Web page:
This course covers American Government: the Constitution, the branches of government (Presidency, Congress, Judiciary) and how politics works: elections, voting, parties, campaigning, policy making. In addition weęll look at how the media, interest groups, public opinion polls and political self-identification (are you liberal or conservative, Democrat or Republican or something else?) impact politics and political choices. Weęll also cover the basics in economic, social and foreign policy and bring in current issues and show how they illustrate the process.
The ocean's resources are slowly being depleted. This curriculum examines the issue of overfishing and its impact on both the environment and human life. In developing sustainable solutions, the students address the driving question: "How can we as youth, sustain the future of the world's ocean through our actions today?"
How do we, as youth, learn from the conflict in Rwanda to strengthen media access and quality in our own communities? In this program, students will explore the role of the media in Rwanda, before, during, and after the genocide and explore how to expand media access, quality, and equity in their communities and around the world.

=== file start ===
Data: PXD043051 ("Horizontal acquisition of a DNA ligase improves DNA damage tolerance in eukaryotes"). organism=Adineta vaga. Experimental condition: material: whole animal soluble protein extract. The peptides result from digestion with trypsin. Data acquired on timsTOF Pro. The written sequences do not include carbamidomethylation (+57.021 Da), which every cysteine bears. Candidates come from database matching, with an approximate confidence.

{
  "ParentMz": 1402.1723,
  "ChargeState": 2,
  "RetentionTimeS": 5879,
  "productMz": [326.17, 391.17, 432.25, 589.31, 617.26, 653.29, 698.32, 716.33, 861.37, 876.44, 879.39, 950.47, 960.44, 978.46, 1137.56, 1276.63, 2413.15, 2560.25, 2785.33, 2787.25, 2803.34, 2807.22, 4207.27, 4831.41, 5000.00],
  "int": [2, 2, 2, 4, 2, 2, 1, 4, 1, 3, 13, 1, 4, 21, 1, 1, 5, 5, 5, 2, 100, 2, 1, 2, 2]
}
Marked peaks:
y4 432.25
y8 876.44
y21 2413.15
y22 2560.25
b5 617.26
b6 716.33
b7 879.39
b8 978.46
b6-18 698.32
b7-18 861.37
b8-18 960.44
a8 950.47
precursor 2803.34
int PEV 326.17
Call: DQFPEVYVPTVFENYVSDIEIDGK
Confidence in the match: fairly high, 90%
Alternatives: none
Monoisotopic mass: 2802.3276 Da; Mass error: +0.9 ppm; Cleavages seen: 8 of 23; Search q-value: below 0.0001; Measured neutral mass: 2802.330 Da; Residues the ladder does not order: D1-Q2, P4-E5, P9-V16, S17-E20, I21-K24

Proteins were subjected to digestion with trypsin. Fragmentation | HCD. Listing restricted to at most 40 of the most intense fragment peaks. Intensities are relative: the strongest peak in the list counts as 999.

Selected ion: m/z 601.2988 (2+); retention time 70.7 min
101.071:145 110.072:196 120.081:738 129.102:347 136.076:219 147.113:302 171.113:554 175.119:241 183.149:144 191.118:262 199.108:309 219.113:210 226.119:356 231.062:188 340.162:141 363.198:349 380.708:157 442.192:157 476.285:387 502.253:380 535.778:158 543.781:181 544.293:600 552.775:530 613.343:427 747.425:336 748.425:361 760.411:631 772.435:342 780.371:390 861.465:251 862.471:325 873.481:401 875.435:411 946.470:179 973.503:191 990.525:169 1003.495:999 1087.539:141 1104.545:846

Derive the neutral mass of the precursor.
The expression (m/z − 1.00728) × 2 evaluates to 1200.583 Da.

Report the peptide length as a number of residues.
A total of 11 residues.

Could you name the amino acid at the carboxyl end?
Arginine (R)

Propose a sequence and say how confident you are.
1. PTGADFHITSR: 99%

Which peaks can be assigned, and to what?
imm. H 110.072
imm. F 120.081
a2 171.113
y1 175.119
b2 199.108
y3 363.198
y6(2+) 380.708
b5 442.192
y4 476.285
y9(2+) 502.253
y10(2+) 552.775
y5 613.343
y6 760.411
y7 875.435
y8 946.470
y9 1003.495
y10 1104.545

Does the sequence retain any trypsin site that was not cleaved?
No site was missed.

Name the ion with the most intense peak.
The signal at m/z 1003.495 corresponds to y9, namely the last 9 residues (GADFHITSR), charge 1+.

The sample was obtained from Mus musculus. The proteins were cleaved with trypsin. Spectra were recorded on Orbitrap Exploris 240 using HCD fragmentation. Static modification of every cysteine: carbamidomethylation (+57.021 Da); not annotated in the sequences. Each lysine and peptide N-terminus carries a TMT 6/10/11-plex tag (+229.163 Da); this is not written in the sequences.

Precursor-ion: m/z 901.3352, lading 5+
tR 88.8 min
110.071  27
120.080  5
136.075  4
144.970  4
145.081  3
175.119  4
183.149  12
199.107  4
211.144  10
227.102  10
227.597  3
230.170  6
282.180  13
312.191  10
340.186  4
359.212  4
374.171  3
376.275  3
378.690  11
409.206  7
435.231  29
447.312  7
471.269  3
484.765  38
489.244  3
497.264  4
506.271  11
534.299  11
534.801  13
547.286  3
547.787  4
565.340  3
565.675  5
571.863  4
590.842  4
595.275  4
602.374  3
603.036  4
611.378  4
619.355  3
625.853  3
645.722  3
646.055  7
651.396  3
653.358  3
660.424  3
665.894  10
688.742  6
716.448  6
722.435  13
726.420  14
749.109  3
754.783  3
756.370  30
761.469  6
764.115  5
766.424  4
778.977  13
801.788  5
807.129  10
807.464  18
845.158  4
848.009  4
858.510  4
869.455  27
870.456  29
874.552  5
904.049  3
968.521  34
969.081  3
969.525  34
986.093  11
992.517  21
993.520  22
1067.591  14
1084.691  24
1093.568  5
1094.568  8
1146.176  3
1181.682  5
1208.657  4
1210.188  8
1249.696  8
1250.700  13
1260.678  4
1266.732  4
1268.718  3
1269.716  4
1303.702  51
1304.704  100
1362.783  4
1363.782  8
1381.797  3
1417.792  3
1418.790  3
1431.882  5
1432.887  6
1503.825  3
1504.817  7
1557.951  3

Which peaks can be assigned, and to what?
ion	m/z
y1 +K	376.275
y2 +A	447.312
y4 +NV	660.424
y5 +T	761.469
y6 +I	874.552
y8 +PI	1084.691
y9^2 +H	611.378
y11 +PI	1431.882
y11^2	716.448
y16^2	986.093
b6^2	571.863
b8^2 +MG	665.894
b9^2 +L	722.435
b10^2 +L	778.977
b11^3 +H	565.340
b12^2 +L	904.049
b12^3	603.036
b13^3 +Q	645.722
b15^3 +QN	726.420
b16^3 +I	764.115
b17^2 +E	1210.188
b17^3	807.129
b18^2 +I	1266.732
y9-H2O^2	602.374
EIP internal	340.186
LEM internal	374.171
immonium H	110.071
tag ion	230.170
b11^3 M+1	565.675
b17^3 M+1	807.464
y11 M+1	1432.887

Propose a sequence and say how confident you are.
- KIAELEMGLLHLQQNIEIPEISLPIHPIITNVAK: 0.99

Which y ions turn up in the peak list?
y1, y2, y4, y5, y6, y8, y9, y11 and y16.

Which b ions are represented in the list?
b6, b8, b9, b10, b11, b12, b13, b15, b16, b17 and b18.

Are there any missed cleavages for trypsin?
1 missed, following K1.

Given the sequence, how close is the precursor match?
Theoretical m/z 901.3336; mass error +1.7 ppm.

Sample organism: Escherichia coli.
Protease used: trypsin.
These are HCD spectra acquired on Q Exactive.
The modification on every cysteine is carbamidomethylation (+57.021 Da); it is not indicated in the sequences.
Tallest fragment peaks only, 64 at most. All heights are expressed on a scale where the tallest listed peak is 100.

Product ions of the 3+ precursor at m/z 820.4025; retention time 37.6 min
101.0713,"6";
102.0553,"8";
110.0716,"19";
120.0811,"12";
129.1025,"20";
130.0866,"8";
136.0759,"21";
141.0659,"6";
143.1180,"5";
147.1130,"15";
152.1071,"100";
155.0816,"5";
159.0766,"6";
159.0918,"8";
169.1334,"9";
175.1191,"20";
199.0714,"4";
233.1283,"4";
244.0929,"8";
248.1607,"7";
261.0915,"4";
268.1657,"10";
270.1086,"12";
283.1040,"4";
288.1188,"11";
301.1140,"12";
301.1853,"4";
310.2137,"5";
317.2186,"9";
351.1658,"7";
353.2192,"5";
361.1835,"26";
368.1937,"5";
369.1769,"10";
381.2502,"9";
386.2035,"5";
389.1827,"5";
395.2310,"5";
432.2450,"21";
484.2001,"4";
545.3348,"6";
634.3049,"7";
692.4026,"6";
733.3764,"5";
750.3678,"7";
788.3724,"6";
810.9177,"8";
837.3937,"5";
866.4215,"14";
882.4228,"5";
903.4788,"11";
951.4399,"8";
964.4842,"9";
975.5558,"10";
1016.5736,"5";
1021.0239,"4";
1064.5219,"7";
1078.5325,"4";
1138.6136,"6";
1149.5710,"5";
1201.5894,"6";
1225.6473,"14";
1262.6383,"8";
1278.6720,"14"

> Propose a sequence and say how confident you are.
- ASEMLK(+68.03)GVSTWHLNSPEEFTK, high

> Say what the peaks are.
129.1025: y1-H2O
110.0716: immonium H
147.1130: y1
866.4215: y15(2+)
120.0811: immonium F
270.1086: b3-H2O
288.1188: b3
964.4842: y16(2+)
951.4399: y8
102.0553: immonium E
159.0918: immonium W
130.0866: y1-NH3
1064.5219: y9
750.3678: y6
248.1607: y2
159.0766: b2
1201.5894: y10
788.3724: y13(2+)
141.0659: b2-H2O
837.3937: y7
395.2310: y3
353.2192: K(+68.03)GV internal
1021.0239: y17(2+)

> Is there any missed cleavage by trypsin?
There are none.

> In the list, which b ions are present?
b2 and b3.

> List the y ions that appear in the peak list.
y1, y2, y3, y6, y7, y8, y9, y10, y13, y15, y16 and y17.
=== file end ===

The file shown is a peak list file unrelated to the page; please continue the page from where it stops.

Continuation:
As the situation in Syria worsens and the number of Syrian refugees increases, the Reimagine Syria curriculum addresses this need to understand the conflict and how this conflict has and will impact a generation of young Syrians. Through media and conflict analysis, students develop knowledge and skills to better understand the multiples ways conflict affects them and are able to address the driving question: "How can we, as youth, develop productive solutions to conflict in our communities?"
This class is a survey of the mass media, including newspapers, magazines, television, radio, book publishing, music publishing, motion pictures and advertising and how all of those have been affected by the development of the Internet. This course emphasizes the history and structural biases of the mass media, and encourages students to critically analyze the role of media in society, and to become media literate.
The following motion picture analysis worksheet was designed and developed by the Education Staff of the National Archives and Records Administration. You may find this worksheet useful as you introduce students to motion pictures as primary sources of historical, cultural, social and scientific information.